Conclusions and future directions

All models described here achieved above-chance multi-class performance at detection of Non-AMD vs. early and late stages of NNV AMD vs. NV AMD, suggesting promise for translating our approach to the clinic. By leveraging existing strengths of state-of-the-art CNN architectures, such as feature concatenation via long skip connections, our study paves the way for optimization of our top-performing CNN architectures [models (4) and (9)] for the best input modalities discovered here (combining OCTA, OCT structure, and b-scans). Model (4), combining OCTA, OCT structure, and HD 5-line b-scans and model (9), combining OCTA, OCT structure, HD 5-line b-scans, and 2D b-scan flow images exhibited best performance compared to single and dual modality combinations of OCTA, OCT structure, and b-scan information. Current limitations in the form of overfitting of our models could potentially be improved by using an asymmetric loss function25, customized for handling class imbalance by more heavily weighting samples of a class present in lower quantity. Adding residual blocks or replacing conventional convolutional kernels with spatial or depth-wise separable kernels may help improve accuracy26,27. Attempting to leverage knowledge gained from low-resolution 2D b-scan flow images to inform utility of HD 5-line b-scan cubes (or vice versa) may further help to reduce the parameter space and thus prevent overfitting, by enhancing emphasis on the most critical layers/images. Salvi and colleagues28 describe a number of pre-processing as well as post-processing techniques (including de-speckling) that help improve deep learning model performance. Although speckle noise is typically the predominant source of noise in OCT, we did not observe speckle noise as a significant issue in our data; we anticipate that incorporation of pre-processing approaches such as data augmentation may potentially improve model performance in future iterations of this work. Among biomarkers included in our labeling analysis, experts and CNNs agree on CNV and GA as the top two with highest odds for any (NNV + NV) AMD diagnosis when present and agree on CNV presence as indicating high odds of NV AMD diagnosis, helping to build trust/credibility in such AI technology. Consistency between experts and CNNs for features predictive of NV AMD may be enhanced by segmentation/localization of image biomarkers within b-scans beyond simply detection of biomarker presence. Using CNN feature predictions in tandem with the clinical algorithm enabled improvement in sensitivity and specificity of NV AMD detection, compared to CNN image-level disease classification. Grad-CAMs serve a valuable role to further explain CNN mechanism of function, as they showed that CNNs are detecting CNV presence in true positive OCTA, structural, and b-scan images. Detection of late-stage AMD and presence of AMD biomarkers from OCTA/OCT structural images and b-scans via CNNs has tremendous potential for translation to the clinic to expedite workflow for screening of early and late-stage AMD patients.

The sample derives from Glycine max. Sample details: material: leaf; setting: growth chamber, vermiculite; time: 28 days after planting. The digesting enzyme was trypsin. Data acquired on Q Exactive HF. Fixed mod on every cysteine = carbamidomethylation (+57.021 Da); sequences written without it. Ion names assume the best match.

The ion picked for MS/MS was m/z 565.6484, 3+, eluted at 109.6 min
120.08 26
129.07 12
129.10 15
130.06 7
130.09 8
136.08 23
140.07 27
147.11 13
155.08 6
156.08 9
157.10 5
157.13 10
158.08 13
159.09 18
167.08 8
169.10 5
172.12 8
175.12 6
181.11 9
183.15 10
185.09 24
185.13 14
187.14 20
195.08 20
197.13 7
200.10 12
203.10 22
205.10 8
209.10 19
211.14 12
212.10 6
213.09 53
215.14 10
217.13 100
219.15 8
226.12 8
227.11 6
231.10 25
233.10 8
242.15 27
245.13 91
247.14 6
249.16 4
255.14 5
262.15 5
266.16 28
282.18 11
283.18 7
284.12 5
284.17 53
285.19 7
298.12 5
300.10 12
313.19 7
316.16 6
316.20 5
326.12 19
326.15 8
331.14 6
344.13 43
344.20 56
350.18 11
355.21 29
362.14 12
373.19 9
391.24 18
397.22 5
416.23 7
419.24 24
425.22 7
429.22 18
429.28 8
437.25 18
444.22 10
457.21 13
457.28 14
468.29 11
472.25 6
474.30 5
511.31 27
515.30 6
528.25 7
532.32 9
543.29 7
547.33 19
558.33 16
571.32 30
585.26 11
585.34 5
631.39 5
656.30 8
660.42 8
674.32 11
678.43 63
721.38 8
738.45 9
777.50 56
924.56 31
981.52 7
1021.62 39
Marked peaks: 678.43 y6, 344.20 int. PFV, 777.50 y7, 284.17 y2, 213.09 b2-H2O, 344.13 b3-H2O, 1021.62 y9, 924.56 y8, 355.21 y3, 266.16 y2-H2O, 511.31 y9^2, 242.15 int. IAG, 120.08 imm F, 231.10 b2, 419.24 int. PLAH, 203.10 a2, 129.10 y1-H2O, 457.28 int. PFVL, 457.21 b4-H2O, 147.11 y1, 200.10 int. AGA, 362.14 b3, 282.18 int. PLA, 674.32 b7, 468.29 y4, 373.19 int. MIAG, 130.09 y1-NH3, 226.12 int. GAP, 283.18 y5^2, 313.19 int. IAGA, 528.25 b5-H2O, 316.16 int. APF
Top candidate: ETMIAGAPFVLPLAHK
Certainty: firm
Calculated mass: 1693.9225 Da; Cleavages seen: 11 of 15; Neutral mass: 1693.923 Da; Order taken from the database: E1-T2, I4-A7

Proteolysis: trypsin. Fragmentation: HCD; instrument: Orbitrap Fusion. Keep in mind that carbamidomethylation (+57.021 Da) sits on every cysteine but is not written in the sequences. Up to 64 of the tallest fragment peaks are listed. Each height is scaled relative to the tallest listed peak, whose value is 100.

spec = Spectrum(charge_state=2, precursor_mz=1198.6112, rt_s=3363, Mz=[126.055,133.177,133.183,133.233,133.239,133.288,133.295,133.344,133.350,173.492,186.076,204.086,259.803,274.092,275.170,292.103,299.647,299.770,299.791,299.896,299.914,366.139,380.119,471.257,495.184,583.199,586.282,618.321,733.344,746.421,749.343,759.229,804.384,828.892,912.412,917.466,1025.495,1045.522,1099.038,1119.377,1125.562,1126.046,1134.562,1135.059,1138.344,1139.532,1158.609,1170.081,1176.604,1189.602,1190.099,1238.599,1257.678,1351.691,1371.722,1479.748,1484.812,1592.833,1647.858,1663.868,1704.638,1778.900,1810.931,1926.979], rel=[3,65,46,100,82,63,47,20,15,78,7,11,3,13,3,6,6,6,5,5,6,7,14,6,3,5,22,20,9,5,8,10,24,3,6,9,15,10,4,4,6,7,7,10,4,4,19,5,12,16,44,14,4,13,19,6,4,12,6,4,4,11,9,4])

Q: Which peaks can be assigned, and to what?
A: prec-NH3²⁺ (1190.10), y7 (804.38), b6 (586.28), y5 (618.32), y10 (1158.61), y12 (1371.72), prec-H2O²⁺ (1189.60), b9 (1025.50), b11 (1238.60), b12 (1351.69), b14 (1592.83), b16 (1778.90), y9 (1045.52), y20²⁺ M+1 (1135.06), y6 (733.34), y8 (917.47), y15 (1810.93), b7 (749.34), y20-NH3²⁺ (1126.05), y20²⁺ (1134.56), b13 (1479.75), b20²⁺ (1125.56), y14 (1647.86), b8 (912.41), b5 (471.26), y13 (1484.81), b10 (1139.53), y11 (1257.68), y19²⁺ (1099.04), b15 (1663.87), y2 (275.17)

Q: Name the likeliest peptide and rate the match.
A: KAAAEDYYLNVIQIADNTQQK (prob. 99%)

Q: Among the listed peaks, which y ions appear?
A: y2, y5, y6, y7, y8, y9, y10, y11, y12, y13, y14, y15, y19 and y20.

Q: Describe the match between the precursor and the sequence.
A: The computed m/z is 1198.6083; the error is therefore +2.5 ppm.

Code availability

The code developed in this study can be made available upon request.

Data availability

The data collected in this study can be made available upon request.

References

  1. Saha, S. et al. Automated detection and classification of early AMD biomarkers using deep learning. Sci. Rep. 9(1), 1–9 (2019).

    ADS  Google Scholar 

  2. Klein, R. et al. Fifteen-year cumulative incidence of age-related macular degeneration: The beaver dam eye study. Ophthalmology 114, 253–262 (2007).

    Article  Google Scholar 

  3. Wong, T. et al. The natural history and prognosis of neovascular age-related macular degeneration: A systematic review of the literature and meta-analysis. Ophthalmology 115, 116–126 (2008).

    Article  Google Scholar 

  4. Rosenfeld, P. J. et al. Ranibizumab for neovascular age-related macular degeneration. N. Engl. J. Med. 355, 1419–1431 (2006).

    CAS  Article  Google Scholar 

  5. Mehreen, A. & Duker, J. S. Optical coherence tomography–current and future applications. Curr. Opin. Ophthalmol. 24, 213–224 (2013).

    Article  Google Scholar 

  6. Schmidt-Erfurth, U., Sadeghipour, A., Gerendas, B. S., Waldstein, S. M. & Bogunovic, H. Artificial intelligence in retina. Prog. Retinal Eye Res. 67, 1–29 (2018).

    Article  Google Scholar 

  7. Martínez-Velasco, A. & Lourdes, M.-V. A survey of machine learning approaches for age related macular degeneration diagnosis and prediction. in Mexican International Conference on Artificial Intelligence, 257–266. (Springer, 2017).